Mystery Plant! #729
By John Nelson
We have no bananas today, but we have something very, very similar: something that brings us a very decidedly Latin American addition to our menus. But first, a few words about the banana “family”.
The banana family is a group of plant species which are tropical in origin, most of these species native to central Africa, southern Asia, and Indonesia. Bananas that you buy in the market belong to this plant family, of course, and they are grown widely in the New World tropics now, well outside of their native range. Banana plants commonly attain tree size, but they are not at all woody. The plants, rather, are classified as gigantic herbs, and their “trunks” are actually the bases of sheathing leaves. After producing a bunch of bananas, each trunk dies and gets cut back to the ground; the rhizome below will produce another one.
The ripe fruits pictured here are indeed closely related to the banana of commerce (the Cavendish variety, sometimes called the “dessert” banana), but they represent a different variety of the same hybrid plant, from which both come. Our Mystery Plant is now a staple of many diets throughout Latin America, providing an easily marketed and economical carbohydrate source, one loaded with vitamins and minerals. It is widely consumed in Mexico, Central America, South America, and the Caribbean, and is becoming more and more popular here in the USA, easy to find in supermarkets with well-stocked produce departments.
My brother-in-law, Carlos, who was born and grew up as a kid in Cuba. He tells me that this plant’s Cuban name is platano, which is similar to the English name for it. Platano was enormously versatile as a menu item in Carlos’s household, somewhat rivaling shrimp as a menu item (remember Bubba’s discourse in Forrest Gump?). Platanos could appear as an appetizer, in a main course, and in desserts, and is still known as a prominent feature of Cuban cuisine.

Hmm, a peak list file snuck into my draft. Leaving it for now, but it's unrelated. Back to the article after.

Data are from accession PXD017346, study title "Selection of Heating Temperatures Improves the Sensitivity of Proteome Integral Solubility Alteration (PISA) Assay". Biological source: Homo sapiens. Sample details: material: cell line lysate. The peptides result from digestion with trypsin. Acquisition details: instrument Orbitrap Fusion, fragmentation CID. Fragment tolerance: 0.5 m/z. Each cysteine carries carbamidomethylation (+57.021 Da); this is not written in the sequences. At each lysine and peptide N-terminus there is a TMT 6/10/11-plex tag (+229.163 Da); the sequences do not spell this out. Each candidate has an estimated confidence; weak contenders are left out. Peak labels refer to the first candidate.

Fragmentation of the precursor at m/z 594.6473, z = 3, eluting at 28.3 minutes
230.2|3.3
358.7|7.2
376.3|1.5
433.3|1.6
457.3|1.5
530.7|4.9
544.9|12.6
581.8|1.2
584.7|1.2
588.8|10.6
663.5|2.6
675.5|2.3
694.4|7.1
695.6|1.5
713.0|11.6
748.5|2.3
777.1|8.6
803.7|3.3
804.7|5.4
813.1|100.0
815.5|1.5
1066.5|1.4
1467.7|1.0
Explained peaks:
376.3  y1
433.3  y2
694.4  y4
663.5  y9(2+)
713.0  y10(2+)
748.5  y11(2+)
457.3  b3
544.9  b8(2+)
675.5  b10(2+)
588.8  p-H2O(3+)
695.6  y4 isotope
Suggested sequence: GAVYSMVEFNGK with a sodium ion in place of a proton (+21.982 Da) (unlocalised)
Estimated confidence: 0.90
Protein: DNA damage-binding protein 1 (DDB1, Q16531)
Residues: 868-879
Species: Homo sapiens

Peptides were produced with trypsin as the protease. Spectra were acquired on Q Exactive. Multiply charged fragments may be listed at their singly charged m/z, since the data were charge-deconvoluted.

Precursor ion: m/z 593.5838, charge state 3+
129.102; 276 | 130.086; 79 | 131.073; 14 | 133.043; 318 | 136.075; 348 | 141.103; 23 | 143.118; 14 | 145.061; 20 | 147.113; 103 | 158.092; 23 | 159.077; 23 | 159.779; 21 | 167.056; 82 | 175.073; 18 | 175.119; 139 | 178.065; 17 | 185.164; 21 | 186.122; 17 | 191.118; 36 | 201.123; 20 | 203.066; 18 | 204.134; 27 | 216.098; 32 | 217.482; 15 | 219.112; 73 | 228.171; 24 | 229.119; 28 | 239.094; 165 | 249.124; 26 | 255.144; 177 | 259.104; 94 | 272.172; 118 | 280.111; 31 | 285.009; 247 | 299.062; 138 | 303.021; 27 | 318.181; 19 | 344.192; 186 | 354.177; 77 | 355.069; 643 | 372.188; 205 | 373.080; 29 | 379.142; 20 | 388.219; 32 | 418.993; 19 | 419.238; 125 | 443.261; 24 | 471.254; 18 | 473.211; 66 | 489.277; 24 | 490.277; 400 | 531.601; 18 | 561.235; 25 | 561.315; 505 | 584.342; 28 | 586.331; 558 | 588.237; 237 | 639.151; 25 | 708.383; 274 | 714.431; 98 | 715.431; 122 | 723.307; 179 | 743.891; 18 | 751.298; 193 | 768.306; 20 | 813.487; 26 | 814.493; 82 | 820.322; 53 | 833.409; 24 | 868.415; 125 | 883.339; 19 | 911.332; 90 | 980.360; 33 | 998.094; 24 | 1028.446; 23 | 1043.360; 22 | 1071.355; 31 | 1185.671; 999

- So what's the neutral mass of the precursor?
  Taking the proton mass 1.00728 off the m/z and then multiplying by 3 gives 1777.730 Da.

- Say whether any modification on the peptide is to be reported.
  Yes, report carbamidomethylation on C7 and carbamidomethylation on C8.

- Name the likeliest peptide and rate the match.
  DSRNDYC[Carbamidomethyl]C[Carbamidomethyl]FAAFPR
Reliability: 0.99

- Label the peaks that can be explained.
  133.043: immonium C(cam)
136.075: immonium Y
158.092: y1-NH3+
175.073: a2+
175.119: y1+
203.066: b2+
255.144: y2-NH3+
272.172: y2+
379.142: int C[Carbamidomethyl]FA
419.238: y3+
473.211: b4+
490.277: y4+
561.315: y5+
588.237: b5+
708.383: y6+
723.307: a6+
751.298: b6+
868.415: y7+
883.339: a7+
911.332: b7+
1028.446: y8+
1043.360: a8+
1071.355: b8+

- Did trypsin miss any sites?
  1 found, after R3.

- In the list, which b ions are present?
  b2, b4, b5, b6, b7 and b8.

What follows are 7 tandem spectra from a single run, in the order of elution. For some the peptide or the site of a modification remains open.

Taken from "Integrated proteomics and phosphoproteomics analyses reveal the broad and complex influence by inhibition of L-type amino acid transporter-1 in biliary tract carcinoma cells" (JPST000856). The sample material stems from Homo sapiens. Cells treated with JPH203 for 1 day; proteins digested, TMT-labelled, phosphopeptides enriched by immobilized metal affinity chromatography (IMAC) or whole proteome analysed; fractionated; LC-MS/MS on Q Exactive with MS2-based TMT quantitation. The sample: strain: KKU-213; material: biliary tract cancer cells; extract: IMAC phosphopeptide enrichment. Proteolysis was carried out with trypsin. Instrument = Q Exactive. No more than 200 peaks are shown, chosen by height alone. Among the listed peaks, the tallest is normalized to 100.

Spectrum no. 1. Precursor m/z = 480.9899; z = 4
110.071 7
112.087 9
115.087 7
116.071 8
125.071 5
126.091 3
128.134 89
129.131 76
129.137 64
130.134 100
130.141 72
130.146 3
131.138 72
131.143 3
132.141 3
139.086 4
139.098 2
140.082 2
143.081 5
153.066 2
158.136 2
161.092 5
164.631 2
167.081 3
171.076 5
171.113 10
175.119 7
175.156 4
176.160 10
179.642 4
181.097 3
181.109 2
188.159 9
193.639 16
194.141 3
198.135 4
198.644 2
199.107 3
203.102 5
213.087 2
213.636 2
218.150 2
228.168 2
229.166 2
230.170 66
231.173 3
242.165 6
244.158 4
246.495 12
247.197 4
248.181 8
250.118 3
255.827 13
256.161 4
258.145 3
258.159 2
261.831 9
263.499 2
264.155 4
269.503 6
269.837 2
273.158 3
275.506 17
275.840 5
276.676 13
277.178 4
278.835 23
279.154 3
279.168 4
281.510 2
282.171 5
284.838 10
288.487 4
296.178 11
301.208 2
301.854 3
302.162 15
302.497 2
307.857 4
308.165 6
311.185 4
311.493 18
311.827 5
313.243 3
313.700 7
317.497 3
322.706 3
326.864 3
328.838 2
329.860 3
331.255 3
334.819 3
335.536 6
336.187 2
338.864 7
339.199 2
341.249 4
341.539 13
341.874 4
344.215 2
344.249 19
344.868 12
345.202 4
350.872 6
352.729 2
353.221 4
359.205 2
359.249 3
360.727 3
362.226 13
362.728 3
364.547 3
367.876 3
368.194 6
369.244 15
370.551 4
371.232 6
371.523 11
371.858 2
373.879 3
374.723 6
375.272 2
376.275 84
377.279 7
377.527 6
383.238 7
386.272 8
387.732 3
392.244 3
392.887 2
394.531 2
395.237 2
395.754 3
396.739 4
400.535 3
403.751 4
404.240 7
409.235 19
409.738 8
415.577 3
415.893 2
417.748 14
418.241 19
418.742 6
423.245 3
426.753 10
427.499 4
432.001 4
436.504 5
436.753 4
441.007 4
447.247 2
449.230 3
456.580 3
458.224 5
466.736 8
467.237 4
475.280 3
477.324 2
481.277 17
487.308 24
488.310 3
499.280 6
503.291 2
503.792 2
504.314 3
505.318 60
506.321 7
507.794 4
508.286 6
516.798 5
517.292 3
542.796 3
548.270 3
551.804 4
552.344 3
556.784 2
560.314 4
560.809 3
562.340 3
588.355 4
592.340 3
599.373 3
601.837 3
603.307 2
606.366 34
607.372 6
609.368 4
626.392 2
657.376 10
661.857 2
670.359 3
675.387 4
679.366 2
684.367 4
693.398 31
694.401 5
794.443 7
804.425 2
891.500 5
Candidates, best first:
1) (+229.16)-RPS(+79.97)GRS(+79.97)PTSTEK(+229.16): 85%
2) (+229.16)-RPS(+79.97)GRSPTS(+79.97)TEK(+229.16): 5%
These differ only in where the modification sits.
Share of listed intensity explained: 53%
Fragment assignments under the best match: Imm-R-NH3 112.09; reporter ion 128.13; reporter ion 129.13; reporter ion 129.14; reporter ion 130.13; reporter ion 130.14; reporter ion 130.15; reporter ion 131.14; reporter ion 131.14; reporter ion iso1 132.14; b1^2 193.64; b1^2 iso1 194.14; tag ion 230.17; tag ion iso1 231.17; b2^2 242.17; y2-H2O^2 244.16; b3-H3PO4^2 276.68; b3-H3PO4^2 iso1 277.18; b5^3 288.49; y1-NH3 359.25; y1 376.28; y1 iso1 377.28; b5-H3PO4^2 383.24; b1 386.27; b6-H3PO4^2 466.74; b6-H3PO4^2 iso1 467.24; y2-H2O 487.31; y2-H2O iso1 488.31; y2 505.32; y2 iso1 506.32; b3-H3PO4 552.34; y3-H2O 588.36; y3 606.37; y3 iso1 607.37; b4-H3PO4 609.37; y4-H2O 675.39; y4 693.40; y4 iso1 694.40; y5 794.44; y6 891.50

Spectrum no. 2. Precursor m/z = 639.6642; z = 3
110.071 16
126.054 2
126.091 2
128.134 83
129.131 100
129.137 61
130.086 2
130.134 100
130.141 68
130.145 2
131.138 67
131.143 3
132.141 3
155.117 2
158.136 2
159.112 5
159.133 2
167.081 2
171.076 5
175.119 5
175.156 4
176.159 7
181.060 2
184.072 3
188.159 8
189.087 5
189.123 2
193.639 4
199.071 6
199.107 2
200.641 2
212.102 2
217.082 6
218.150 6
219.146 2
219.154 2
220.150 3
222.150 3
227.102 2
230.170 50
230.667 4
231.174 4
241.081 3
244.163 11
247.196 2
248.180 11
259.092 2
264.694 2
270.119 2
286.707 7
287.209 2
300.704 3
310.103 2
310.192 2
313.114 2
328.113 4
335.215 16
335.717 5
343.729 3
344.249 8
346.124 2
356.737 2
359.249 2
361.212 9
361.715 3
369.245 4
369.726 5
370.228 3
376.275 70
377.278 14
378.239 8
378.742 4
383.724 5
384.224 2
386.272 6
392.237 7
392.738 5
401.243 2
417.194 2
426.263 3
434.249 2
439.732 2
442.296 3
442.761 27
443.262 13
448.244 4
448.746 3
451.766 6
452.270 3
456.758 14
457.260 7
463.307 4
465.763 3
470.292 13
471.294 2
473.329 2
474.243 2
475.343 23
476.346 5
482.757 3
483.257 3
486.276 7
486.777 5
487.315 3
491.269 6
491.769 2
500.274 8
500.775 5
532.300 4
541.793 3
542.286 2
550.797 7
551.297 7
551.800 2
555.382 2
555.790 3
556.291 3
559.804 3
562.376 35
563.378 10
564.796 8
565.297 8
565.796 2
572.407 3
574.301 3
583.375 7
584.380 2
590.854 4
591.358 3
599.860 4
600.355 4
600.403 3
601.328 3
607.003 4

These “bananoid” things are larger and heavier than regular dessert bananas, generally with ridges on the tough skin. They may be cooked while unripe and green, or ripe, when yellow. (Some recipes call for the ripest fruits, used after the skins turn black. That’s when the platano is the sweetest.) Carlos recommends them–for a snack–as mariquitas: very thinly sliced into flat sections, then fried and salted: with a dipping sauce of olive oil, garlic, and lime juice, it’s an appetizer that can’t be beat. Or, for a main dish, try them as platanos a puñetazos, in which thickly sliced sections of the green fruits are lightly fried and drained, then mashed or “punched” with the palm of the hand, before being returned to the skillet a second time and fried to crispiness. Lightly salted, they make a terrific side dish with roast pork. A tempting dessert? Bake ripe, firm fruits with brown sugar, cinnamon, and some orange juice for platanos en tentacion. All of these are marvelous textures and flavors that really stick with you. And now I’m hungry.
[Answer: “Plantain,” a hybrid between Musa paradisiaca and Musa balbisiana]
John Nelson is the retired curator of the Herbarium at the University of South Carolina, in the Department of Biological Sciences. As a public service, the Herbarium offers free plant identifications. For more information, visit www.herbarium.org or email email@example.com.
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